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Ano Poroia (Greek: Άνω Πορόια) is a village in Greece, located in Macedonia. The population was 1,529 people (2001).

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The village is located 55 km and 30 km respectively to the Northwest of the town of Serres and to the west of Sidirokastro. It is at the foot of the Belles (Belasitsa) at an altitude of 380 m. Lake Kerkini is to the south of Ano Poroia.


The town of Ano Poroia, is known in Aromanian as Foroi, while various Bulgarian variants are spelled as follows: Горни Порой, Gorni Poroy or Горни Порој, Gorno Poroj. The name literally means "Upper Downpour" in contemporary Bulgarian.

Ano Poroia was founded in the end of the 18th century (c.1800),by Vlachs (at the most) of Pindus mountain after expulsions led by Ali Pasha of Ioannina. During the 19th century the village was one of the largest and developed in Demirhisar Kaza of the Serres Sandjak. The main occupation was farming (tobacco, flax, cotton, barley, rye), sericulture, and commerce. The population was composed of Bulgarians, Vlachs and Turks.

In "Ethnographie des vilayets d'Adrianople, de Monastir et de Salonique" (issued in Constantinople in 1878 and concerning the population in 1873) it was written that Gorni Poroi was a village, and had 320 households with 1,000 Bulgarians and 60 Vlachs.[1] Gustav Weigand -German linguist and specialist in Balkan languages (esp.Bulgarian and Aromanian)- passed during early 20th century.He mentions 750 households.450 of them Bulgarian,200 Vlachic and 100 Turkish.[2]

At first both Bulgarians and Vlachs heard the same liturgy and they belonged to a unified church that was serving in Greek.

The oldest school that ever existed in the village is mentioned in 1819.It was a Greek elementary school that was attended by Vlachs and a few Bulgarian children of the wealthier class. The first conflict between Bulgarians and Greekophiles was registered in 1883, when Bulgarians tried and achieved to separate from the Greek church and education and regenerate their own. According to Vasil Kanchov, in 1891 the village had two Bulgarian churches (serving in Church-Slavonic) and a Vlach church (serving in Greek). There were two Bulgarian elementary schools, and one Greek elementary school that was attended by Vlachs.[3] According to Kantchov, there were 3,780 people living in the village around 1900. 2,200 of them were Bulgarian, 480 were Turkish, and 1,100 Vlachs.[4]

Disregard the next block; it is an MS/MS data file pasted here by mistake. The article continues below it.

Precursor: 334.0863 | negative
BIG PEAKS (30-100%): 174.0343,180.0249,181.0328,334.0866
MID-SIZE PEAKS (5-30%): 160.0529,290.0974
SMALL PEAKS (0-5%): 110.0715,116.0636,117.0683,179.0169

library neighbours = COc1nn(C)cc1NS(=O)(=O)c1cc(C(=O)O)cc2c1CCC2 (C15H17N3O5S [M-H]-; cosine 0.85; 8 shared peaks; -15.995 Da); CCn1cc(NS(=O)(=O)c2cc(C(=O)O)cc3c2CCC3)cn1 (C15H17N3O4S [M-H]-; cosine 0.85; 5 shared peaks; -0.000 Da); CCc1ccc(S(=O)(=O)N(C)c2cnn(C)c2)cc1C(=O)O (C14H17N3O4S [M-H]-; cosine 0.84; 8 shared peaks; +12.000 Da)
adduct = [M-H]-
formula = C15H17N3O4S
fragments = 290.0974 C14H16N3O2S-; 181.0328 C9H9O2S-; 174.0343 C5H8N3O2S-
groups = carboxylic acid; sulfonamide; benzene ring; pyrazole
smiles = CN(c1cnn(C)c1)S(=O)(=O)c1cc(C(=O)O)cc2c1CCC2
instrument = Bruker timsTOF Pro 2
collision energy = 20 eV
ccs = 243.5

Around the turn of the 20th century, the Bulgarian people in Gorni Poroi were within the borders of the Bulgarian Exarchate, and the Vlachs had their own Romanian Parish and they were engaged in a conflict with the Bulgarians.[5] According to Dimitar Mishev, the secretary of the exarchate, in 1905 there were 3,840 Bulgarian exarchatists, 25 Greeks, and 750 Vlachs. There was a Greek elementary school and a Bulgarian elementary and middle-high school.[6]

The 7th Rila Division liberated the village from the Ottoman Empire in October 1912, during the First Balkan War. During the Second Balkan War, on the 9th of July, 1913, Gorni Poroy was set on fire by the Greek army.[7]

After the war, the village remained within the borders of Greece.A large portion of the Bulgarian population, as well some Vlachs, emigrated to Bulgaria. They went primarily to the towns of Petrich, Blagoevgrad, and Plovdiv, and to the villages on the northern slopes of Belasitsa, Belasitsa, Kolarovo, Samuilovo, Klyuch, Skrat.In 1913 according to the Greek statistic ministry there were 2.684 Greeks in the village (including Vlachs). In the 1920s, Greek refugees from Asia Minor settled down in the village.
Born in Ano Poroia
Ano Poroia, view from lake Kerkini

Ivancho voivoda (1848–1896), Bulgarian revolutionary
Yordan Ivanov (1908 - ?), Bulgarian chemist, professor at Sofia University
Petros Penas (1902–1994), Greek historian
Dimitrios Itsios (1906–1941), Greek soldier who murdered by Nazis [8]


^ „Ethnographie des vilayets d'Adrianople, de Monastir et de Salonique“. Constantinople, 1878
^ (1908): Linguistischer Atlas des dacorumänischen Sprachgebiets. Leipzig: Barth.
^ Васил Кънчов. „Пътуване по долините на Струма, Места и Брегалница“.
^ Васил Кънчов. „Македония. Етнография и статистика“. София, 1900.
^ Доклад на Андрей Тошев, в: История на българите в документи, Съставители Величко Георгиев и Стайко Трифонов, т. І, ч. ІІ, София 1996, с. 307
^ D.M.Brancoff. "La Macedoine et sa Population Chretienne". Paris, 1905, p.188-189.
^ Carnegie Endowment for International peace. Report to inquire into the causes and Conduct of the Balkan Wars
^ The story of Itsios-in greek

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